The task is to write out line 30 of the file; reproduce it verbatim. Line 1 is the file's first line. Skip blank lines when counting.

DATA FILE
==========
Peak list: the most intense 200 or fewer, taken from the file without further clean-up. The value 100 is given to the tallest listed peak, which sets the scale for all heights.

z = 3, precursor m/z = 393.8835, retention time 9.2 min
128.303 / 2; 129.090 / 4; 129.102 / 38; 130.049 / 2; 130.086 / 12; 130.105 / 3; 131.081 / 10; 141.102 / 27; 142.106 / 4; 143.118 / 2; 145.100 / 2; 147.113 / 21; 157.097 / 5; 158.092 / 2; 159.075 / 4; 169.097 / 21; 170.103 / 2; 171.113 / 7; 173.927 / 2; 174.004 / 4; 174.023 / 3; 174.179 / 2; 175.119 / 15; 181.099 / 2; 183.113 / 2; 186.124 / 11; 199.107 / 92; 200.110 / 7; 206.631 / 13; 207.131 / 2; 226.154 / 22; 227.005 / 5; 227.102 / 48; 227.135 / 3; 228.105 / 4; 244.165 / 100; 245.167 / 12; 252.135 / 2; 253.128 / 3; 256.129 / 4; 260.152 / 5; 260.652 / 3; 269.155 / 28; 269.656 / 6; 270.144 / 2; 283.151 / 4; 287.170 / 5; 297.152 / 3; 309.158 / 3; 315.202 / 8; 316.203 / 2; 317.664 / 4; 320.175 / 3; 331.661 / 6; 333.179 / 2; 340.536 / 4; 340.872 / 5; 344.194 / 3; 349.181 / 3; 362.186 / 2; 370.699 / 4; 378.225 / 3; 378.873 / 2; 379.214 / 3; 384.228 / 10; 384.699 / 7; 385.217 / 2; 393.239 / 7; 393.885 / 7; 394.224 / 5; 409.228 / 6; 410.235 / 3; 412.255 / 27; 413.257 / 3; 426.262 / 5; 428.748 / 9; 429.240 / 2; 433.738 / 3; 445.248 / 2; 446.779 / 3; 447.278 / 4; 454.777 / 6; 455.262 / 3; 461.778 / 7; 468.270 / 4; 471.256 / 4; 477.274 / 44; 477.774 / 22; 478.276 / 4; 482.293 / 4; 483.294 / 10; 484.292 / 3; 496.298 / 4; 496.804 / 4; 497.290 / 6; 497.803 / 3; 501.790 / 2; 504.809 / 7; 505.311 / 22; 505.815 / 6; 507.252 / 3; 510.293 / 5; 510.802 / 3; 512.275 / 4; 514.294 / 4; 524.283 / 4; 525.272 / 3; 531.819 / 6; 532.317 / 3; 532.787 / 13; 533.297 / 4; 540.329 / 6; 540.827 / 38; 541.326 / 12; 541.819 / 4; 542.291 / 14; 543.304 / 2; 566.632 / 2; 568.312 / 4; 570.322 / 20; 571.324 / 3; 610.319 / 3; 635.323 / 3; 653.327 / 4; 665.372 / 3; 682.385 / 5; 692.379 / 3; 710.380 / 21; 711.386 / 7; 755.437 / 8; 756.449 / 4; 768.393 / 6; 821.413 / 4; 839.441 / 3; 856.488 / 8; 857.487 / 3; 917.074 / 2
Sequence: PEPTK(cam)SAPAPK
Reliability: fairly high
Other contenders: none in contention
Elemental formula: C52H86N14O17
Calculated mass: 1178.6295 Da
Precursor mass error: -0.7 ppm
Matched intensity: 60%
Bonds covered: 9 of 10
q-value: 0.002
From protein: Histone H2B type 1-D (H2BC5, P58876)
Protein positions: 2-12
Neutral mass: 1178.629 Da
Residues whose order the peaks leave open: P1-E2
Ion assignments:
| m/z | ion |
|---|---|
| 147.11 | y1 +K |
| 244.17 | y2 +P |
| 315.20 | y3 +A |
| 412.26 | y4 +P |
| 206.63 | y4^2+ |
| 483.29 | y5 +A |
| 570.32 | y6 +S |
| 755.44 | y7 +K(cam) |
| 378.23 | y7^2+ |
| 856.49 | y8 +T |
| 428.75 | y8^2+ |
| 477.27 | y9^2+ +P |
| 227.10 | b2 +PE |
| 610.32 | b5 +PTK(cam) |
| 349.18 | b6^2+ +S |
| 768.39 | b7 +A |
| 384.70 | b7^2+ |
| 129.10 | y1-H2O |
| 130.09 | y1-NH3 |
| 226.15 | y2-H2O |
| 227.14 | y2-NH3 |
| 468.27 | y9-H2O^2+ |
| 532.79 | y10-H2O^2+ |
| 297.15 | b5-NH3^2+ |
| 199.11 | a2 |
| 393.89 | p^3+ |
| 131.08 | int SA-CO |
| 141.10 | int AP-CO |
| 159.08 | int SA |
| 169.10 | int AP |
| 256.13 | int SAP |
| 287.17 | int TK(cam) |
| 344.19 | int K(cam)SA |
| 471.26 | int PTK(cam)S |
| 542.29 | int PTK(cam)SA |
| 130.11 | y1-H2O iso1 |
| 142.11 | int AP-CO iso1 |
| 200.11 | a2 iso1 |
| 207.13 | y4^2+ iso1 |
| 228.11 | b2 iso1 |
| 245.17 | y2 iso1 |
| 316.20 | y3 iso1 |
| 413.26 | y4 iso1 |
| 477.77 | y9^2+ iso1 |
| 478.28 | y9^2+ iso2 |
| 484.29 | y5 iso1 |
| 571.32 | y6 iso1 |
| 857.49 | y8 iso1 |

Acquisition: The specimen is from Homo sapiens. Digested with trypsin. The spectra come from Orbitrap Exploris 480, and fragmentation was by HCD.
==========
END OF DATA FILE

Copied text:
| 428.75 | y8^2+ |